I guess we learn little in less time more than how quickly we can get to the bottom. The stock in trade are pithy little Facebook messages to our envious friends back home. Loose babel about the good food and the beautiful temples, followed with mostly empty promises to tell more over a beer. Maybe the illusion – as with the fish – is that anyone really cares at all. Or that those cares we manufacture “on the road” will ever supplant the most insignificant cares endemic to “home” and our lives on our own pre-ordained place on the food chain.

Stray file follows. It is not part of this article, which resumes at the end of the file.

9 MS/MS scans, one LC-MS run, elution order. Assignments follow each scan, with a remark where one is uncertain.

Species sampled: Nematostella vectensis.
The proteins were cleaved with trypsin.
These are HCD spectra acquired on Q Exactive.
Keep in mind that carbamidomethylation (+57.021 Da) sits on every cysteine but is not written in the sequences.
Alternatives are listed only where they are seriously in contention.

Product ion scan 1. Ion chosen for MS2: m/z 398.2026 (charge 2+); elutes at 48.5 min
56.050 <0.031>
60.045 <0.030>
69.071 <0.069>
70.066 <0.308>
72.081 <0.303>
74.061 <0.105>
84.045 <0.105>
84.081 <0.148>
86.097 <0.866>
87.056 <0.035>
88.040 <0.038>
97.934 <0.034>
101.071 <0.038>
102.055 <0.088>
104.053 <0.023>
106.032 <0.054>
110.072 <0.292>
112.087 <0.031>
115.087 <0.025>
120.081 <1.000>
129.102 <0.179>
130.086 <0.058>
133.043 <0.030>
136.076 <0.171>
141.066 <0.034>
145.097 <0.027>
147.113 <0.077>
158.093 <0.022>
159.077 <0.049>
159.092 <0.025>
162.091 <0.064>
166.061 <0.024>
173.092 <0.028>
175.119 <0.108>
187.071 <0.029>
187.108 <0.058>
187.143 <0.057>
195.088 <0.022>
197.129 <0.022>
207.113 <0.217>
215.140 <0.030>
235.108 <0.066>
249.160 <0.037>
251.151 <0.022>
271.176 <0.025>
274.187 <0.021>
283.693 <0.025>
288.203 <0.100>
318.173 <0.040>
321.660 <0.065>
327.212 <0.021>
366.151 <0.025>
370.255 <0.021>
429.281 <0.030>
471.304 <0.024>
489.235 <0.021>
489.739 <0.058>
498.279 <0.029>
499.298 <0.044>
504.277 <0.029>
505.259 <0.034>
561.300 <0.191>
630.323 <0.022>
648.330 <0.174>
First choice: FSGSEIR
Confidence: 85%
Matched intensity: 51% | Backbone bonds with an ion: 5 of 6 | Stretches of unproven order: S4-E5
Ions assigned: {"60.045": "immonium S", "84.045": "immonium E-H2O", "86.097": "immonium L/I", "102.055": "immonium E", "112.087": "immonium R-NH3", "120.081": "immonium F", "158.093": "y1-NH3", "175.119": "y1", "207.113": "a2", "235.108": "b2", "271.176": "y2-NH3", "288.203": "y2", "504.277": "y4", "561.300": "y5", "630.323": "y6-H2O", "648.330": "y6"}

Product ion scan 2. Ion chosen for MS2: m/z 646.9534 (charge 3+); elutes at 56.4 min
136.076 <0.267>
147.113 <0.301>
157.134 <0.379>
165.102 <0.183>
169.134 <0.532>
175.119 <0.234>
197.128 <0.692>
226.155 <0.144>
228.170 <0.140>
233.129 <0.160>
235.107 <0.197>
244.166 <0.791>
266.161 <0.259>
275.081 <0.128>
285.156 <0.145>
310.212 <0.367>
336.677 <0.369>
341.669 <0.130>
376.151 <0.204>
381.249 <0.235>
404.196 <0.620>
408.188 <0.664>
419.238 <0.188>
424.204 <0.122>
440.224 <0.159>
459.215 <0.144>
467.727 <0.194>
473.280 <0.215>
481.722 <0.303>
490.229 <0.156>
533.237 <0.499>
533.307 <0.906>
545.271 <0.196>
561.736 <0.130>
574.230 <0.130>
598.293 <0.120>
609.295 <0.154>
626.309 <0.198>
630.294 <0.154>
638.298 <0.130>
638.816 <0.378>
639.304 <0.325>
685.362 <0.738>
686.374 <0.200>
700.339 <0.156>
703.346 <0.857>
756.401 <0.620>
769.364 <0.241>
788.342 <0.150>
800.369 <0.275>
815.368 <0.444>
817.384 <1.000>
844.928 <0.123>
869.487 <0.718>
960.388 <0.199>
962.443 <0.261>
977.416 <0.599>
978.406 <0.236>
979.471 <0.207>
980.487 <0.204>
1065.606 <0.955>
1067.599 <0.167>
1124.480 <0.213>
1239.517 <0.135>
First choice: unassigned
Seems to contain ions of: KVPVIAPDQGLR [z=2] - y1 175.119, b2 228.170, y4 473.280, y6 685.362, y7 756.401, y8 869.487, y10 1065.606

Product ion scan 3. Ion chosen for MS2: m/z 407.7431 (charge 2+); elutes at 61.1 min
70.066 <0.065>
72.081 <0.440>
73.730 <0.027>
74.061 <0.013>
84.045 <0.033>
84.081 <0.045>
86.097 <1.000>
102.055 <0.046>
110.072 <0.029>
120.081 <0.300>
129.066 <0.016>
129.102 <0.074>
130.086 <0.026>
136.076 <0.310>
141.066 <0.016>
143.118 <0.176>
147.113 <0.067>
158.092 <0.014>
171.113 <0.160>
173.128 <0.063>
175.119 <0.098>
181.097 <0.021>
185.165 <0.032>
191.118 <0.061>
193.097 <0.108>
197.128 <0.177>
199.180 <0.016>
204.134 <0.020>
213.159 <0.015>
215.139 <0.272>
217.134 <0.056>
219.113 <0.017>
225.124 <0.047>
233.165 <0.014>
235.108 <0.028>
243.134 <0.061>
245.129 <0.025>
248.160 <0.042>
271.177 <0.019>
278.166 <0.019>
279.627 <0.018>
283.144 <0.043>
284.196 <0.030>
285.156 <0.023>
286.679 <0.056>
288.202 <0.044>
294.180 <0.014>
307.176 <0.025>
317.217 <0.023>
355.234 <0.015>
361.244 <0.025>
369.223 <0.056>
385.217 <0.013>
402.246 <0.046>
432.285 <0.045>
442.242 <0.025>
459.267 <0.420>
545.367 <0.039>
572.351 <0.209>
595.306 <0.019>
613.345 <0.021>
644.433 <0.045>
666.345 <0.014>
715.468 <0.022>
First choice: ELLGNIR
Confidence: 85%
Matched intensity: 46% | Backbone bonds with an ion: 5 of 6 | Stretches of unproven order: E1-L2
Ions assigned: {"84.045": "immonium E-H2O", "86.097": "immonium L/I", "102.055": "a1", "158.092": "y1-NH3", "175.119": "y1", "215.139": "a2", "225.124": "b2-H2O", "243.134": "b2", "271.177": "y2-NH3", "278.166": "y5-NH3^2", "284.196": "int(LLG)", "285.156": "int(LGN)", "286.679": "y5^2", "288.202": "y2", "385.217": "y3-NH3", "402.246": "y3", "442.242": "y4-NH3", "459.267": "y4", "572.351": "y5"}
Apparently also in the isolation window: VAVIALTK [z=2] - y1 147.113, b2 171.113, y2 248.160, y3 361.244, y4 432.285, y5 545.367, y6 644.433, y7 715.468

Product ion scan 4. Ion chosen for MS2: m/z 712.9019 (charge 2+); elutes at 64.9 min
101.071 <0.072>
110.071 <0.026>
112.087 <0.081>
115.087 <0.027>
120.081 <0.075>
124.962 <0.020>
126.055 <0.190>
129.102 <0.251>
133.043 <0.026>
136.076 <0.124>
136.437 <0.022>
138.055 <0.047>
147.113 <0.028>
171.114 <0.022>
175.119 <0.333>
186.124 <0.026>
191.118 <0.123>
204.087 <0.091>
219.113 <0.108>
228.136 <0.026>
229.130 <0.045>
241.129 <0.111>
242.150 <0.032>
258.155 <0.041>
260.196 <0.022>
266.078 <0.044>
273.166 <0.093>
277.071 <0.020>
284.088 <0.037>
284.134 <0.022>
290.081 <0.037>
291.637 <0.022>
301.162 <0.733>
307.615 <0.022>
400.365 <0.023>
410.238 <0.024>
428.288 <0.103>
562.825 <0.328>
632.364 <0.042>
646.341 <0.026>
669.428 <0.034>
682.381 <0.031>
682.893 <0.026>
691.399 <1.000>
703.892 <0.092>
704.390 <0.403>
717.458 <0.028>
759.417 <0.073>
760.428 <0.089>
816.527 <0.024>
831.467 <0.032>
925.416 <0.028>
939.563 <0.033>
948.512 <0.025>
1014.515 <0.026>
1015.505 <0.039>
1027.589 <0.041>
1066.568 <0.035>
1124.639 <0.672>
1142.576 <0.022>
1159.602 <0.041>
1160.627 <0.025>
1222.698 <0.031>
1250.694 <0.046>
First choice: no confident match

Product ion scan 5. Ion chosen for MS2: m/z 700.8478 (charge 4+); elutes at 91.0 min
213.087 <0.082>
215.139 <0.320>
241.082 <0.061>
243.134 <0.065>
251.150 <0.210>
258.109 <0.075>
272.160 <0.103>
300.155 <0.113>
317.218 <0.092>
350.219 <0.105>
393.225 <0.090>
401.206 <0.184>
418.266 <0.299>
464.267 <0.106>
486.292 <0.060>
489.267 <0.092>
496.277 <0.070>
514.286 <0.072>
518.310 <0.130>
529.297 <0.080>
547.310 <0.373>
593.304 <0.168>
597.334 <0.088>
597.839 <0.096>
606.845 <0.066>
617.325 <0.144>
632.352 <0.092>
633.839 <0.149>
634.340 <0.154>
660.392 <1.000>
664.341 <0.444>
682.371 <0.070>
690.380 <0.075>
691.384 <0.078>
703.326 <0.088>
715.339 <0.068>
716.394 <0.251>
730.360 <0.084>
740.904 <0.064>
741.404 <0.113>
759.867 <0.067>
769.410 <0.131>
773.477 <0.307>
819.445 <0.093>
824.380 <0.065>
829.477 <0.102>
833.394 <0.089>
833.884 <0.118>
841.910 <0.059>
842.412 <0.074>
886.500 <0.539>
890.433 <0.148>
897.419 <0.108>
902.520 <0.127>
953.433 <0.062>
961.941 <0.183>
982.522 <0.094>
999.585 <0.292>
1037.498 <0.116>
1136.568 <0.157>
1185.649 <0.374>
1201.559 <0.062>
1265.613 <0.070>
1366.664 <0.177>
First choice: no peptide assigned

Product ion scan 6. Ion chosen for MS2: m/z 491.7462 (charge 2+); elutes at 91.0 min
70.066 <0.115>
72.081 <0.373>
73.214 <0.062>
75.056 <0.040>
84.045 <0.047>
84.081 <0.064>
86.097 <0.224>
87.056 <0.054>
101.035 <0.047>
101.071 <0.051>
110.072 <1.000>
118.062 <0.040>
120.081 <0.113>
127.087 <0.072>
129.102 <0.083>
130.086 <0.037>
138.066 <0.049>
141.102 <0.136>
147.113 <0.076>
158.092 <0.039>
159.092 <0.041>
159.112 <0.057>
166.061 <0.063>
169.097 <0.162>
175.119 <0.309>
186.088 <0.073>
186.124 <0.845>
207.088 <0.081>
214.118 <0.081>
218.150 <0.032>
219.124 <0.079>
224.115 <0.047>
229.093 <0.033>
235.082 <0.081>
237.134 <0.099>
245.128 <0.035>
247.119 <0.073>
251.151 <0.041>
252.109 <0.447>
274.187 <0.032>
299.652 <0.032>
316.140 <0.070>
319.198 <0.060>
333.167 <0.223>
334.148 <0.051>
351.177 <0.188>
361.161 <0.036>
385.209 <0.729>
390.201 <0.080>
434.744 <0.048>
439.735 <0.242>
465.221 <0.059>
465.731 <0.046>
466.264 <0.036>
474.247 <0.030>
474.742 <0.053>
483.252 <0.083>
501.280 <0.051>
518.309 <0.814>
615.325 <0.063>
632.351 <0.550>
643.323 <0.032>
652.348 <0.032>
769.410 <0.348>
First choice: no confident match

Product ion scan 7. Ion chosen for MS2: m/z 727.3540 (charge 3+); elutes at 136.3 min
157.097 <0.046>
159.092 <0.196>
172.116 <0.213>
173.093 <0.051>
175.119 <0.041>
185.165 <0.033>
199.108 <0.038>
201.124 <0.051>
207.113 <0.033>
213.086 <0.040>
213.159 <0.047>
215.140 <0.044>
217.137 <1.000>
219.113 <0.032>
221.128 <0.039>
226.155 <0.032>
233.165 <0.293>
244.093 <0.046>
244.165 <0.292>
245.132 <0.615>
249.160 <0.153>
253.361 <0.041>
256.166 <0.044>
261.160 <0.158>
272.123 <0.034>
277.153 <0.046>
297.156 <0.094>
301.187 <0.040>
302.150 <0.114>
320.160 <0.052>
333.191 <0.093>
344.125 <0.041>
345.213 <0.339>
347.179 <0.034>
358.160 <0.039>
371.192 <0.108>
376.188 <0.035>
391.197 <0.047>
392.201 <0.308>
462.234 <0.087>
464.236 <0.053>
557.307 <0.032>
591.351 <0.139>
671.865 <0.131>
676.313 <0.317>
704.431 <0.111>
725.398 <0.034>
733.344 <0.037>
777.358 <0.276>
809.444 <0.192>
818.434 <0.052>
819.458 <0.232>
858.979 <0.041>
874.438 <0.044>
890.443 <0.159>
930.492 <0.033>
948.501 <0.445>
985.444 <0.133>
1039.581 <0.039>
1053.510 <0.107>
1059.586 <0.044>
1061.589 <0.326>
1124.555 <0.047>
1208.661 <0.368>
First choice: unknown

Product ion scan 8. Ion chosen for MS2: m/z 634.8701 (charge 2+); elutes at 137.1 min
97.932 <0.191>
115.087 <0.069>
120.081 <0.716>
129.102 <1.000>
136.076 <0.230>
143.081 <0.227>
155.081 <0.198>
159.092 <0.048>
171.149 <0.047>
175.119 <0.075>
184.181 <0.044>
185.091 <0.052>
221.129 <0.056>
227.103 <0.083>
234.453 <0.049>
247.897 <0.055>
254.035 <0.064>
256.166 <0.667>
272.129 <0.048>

The moon rose full over the middle of the Mekong about an hour before we reached the concrete mass of the Friendship Bridge. Amusingly, the lights on the Thai side piers shone bright in the night but the Laotians had neglected to replace the broken elements on their side. We drifted under the thing, staring up at the sky and breathing the cool air deep – me in the back with the low-idling motor and Gerben up front on the raised prow of the “Pohoda”. Three weeks before, we’d pedaled our fixed-gear cruisers over this bridge heading for Laos and the significance of the geometry, the passage of time and the bright moon guiding us down the river could hardly have been lost. Within 20 minutes we’d lashed the boat to the floating restaurant beneath Mut Mee guesthouse and were negotiating a couple of cold Leo beers from Kevin – a Hawaiian transplant to Thailand. Taking pity on our sorry state, we were both covered with a week’s worth of grime, motor grease and sand, he offered us a couple of cushions on the back bar patio and even bought us a couple of beers. We kicked back, listening to him describe life in Nung Khai in his easy-going, come what may drawl. Strings of Christmas tree lights reflected in the river and Four Tet played softly through the boat’s sound system. We really felt like we were home. Dozing off beneath the mosquito net Kevin had rigged for us, I mentioned to Gerben that we didn’t have Thai visas… The boat slapped against the current behind us, completely out of gasoline and with about a hundred other demonstrable mechanical flaws spanning various states of seriousness. We both drifted off, not particularly worried, for some reason. Illegal again.